3 overlooked basics of a telecommuting agreement
Ideally, all employers would have had telecommuting agreements drafted long before the coronavirus came along and forced us into a new way of thinking about where and how work must get done. But who had that kind of foresight?
If you don’t have such an agreement on the books, here’s how to structure one:
Include these 3 overlooked basics
- A disclaimer explaining that this is not a contractual agreement that obligates the employer to continue offering work-from-home as an option.
- Specification about exactly where the employee will work–either from their own home or an alternative location. Your workers’ comp carrier is going to want that information to set their rates.
- An agreement that the worker will immediately send you any injury reports due to accidents at home or the alternative location. “You don’t want a surprise workers’ comp case a year from now,” Davenport told her audience, “where your employee suddenly tells you that a bad desk chair caused him lower back pain, and now surgery is necessary.”
Where and when, and at what cost?
While it’s assumed that remote workers will hunker down in home offices, some employers are considering paying for their employees to go to co-working spaces like those offered by WeWork (some are surprised to discover that many such spaces remain open for business). The strategy here is that it ideally removes problematic variables like injuries at home; a workers’ comp carrier may be happier with an arrangement that moves a worker into a more structured environment. Less desirable areas for you to encourage in a teleworking arrangement would be libraries, bookstores and cafes with their many distractions and possibilities for unforeseen problems to arise. IT should weigh on any security concerns they may have with workers connecting to networks they can’t properly vet.
People still need to be managed when they’re working from home, so make sure managers lay out specific goals and parameters for how they want the work done, how it’s going to be reviewed and how deliverables should be sent.
You’ll certainly want to spell out in the agreement itself, particularly for those who are nonexempt, the expectation that someone is not to work overtime without very specific (ideally written) permission–and that doing so can be grounds for revoking their remote work privileges. Telework is, unfortunately, absolute candy for highly driven employees who just want to keep going and going. With exempt employees, this is a problem of effective management; with nonexempts, you have a legal issue on your hands with possible FLSA violations.
Nuts, bolts and swivel chairs
Davenport recommends fixed office hours for teleworkers, and for you to specify how often the employee may be required to attend face to face meetings. Also outline your technology standards–what they’ll need in order to produce, and who will provide and pay for tech support. For example, if they use Comcast at home to get online, will you have them call Comcast directly if something goes wrong, or contact your IT department first? If they have computer problems, at what point will they be expected to get a new computer? What if they just find their personal laptop to be a little outdated and feel they could produce more effectively with a nice new one, or are unhappy with their internet bandwidth compared to the higher speed and capacity back at the office–where do you draw the line on when it’s the company’s burden to pay for new hardware and software?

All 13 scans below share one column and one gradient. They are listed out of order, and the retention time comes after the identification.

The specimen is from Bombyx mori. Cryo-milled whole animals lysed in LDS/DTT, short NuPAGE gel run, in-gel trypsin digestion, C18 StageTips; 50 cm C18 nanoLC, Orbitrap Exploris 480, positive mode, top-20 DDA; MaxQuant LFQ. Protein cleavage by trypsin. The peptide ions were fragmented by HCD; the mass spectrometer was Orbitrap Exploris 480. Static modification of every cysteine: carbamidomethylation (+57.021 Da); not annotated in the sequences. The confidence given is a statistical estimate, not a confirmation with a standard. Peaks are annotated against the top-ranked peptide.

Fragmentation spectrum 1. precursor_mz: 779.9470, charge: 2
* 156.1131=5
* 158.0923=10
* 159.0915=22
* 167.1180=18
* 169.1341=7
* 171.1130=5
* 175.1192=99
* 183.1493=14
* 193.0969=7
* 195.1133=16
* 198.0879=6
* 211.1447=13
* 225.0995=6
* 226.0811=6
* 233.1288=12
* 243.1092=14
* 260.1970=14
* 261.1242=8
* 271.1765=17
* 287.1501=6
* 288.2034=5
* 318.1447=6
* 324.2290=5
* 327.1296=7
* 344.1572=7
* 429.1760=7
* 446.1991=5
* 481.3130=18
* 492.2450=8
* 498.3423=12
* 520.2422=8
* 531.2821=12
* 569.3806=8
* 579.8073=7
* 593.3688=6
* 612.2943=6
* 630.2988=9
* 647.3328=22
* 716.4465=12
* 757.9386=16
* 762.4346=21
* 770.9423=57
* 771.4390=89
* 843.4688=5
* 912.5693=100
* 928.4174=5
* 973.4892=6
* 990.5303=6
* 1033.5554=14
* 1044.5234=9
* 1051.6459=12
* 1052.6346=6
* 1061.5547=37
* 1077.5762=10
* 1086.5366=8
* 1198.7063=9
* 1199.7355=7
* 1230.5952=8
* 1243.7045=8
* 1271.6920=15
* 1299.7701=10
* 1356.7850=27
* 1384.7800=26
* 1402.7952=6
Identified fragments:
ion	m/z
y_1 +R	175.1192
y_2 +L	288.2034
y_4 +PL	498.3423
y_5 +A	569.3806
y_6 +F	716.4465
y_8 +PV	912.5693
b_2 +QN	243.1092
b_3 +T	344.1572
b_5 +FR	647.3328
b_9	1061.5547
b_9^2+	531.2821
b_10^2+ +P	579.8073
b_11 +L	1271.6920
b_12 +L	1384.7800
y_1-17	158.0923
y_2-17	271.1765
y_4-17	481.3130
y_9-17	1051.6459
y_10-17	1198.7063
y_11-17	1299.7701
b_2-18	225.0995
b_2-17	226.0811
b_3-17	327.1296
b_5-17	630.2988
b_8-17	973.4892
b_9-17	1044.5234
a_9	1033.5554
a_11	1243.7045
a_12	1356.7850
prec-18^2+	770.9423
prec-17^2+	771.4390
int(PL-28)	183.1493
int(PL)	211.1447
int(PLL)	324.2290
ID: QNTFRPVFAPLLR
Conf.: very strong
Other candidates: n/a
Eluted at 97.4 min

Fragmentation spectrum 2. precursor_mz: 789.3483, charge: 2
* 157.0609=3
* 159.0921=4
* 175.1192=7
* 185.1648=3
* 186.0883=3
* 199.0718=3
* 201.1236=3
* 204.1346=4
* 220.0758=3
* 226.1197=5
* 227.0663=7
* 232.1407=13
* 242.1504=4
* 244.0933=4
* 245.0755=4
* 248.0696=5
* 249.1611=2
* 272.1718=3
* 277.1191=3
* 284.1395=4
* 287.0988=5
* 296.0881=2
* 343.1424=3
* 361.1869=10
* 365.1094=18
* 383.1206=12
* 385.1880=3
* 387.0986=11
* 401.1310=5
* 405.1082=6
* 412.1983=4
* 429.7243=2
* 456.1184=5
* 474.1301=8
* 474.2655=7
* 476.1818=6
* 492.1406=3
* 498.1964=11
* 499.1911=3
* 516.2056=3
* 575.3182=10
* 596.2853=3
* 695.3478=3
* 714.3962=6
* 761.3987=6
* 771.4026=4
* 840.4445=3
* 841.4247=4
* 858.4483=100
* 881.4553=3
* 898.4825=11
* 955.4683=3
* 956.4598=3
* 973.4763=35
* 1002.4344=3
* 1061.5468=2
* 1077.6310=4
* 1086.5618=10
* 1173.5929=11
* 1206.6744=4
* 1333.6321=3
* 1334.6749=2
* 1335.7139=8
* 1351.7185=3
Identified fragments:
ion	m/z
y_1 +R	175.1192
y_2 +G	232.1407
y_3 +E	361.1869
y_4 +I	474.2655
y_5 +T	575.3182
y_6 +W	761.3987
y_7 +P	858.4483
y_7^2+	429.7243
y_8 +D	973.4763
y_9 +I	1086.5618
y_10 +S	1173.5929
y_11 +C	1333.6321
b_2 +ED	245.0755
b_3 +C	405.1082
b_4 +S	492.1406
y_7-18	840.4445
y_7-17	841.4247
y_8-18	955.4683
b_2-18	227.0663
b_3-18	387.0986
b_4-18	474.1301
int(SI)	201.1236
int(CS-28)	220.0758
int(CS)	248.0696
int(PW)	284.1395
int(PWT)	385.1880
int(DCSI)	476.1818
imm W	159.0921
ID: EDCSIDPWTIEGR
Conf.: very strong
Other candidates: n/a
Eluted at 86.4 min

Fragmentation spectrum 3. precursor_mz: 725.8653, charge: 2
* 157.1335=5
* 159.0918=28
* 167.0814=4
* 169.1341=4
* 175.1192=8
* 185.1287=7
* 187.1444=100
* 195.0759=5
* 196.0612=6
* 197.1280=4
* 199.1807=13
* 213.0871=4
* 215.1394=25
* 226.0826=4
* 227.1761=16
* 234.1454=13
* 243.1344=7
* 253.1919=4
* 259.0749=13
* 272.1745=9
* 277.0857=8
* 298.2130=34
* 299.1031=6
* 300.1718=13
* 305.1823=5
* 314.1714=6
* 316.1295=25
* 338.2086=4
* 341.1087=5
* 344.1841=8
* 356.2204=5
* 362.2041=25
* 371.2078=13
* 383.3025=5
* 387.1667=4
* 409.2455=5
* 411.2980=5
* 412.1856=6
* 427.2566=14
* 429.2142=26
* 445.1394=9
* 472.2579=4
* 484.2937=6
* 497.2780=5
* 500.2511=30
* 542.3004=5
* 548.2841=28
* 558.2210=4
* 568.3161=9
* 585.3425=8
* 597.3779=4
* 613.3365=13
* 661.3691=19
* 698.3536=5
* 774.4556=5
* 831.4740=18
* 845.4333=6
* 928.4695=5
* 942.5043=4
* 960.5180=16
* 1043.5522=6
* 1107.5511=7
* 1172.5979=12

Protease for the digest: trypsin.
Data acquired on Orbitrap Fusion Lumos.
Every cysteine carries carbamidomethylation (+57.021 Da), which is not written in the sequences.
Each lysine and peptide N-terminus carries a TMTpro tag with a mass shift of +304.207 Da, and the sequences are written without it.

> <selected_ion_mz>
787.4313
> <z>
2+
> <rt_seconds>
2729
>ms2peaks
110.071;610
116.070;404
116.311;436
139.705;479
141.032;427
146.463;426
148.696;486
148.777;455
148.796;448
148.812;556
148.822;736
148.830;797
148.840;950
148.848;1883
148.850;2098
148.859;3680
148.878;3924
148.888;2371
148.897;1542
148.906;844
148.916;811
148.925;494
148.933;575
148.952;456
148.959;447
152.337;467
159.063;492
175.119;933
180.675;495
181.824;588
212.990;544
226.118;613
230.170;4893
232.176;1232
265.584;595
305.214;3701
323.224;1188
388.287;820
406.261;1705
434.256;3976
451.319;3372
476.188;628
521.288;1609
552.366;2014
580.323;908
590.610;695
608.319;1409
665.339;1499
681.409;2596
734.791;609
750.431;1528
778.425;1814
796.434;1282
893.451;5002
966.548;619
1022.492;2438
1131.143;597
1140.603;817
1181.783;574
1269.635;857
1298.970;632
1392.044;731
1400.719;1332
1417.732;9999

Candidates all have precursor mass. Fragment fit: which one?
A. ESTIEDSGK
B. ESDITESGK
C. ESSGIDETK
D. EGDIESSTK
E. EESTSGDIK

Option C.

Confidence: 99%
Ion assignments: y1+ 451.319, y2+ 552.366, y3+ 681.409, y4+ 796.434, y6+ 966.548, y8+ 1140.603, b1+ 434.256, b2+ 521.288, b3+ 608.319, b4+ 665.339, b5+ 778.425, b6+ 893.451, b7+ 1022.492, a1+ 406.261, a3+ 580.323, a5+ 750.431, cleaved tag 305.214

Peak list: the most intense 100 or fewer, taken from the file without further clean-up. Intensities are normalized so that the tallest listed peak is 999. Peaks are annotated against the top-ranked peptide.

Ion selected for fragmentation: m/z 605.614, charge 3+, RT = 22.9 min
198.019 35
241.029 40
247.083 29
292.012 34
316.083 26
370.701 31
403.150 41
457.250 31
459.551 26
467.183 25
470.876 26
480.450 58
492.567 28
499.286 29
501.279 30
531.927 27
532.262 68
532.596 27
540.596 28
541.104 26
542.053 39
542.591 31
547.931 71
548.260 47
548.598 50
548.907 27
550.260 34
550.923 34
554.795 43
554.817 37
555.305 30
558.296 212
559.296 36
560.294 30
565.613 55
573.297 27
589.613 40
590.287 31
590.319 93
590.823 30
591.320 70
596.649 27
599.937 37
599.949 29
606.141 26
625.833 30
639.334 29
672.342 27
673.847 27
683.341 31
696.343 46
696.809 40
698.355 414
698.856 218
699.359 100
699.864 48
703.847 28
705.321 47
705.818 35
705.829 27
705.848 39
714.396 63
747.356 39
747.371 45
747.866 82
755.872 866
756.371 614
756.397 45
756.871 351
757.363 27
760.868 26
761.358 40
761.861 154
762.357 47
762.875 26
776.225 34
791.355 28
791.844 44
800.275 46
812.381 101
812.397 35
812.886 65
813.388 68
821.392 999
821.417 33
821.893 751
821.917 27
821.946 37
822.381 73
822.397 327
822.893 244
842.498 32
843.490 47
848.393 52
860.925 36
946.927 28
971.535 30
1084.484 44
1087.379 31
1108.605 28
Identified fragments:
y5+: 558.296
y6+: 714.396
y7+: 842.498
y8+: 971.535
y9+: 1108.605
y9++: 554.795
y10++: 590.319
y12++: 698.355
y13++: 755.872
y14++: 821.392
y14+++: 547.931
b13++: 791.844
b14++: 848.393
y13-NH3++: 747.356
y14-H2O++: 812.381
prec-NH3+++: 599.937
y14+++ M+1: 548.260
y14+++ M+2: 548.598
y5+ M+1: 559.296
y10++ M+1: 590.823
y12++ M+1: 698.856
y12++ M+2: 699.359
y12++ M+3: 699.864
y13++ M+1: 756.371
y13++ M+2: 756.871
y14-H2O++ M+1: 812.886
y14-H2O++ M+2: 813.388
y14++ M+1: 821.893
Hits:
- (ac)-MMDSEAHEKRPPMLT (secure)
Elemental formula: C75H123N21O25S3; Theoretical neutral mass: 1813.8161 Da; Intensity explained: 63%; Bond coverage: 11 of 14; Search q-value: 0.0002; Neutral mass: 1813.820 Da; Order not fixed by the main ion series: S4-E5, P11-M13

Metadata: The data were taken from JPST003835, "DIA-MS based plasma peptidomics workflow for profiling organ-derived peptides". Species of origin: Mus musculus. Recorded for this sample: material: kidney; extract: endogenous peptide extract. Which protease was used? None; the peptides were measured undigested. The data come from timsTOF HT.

The FLSA requires that employers reimburse employees for what are essentially the employer’s business costs–necessary equipment and supplies to get their jobs done, reimbursement for the use of vehicles for business purposes, uniforms, repairs, etc. Include in your agreement exactly what equipment is going to be reimbursed.
You can reimburse employees’ home internet access as a business expense, as long as:
- Employees have a business connection for accessing the internet.
- Employees substantiate their business use by submitting an accounting of their internet use–their cable or phone bill and the percentage used for business.
- Employees return any excess reimbursement within a reasonable period of time.
Furniture remains an unsettled category of reimbursement. Are you required to pay for somebody’s desk space at home? “I think the safest course,” Davenport told her audience, “is to assume that you’re going to provide some kind of an allowance for that too.”
One webinar attendee asked, “Should an employer reimburse a telecommuter’s increased electricity costs?” The answer is no–there’s no effective way anyone could substantiate the increase. No one uses the exact same amount of electricity every month. Reimbursements of business expenses must be precise; estimates won’t do.
Ordinarily, you would have as part of your telecommuting agreement that a worker won’t be tending to children during their core work hours, and that child care arrangements will be made so they can do their jobs seamlessly. But the pandemic has really thrown that model to the wind. If people are teleworking while schools or daycare facilities are closed, you must acknowledge that employees have to get creative.
Consider matching an employee’s hours to the hours of their kids’ core schooling. This new normal is a good reminder that keeping telecommuters on track should not be an exercise in micromanagement; keep the focus more than ever on what they produce, not how they produce it or when.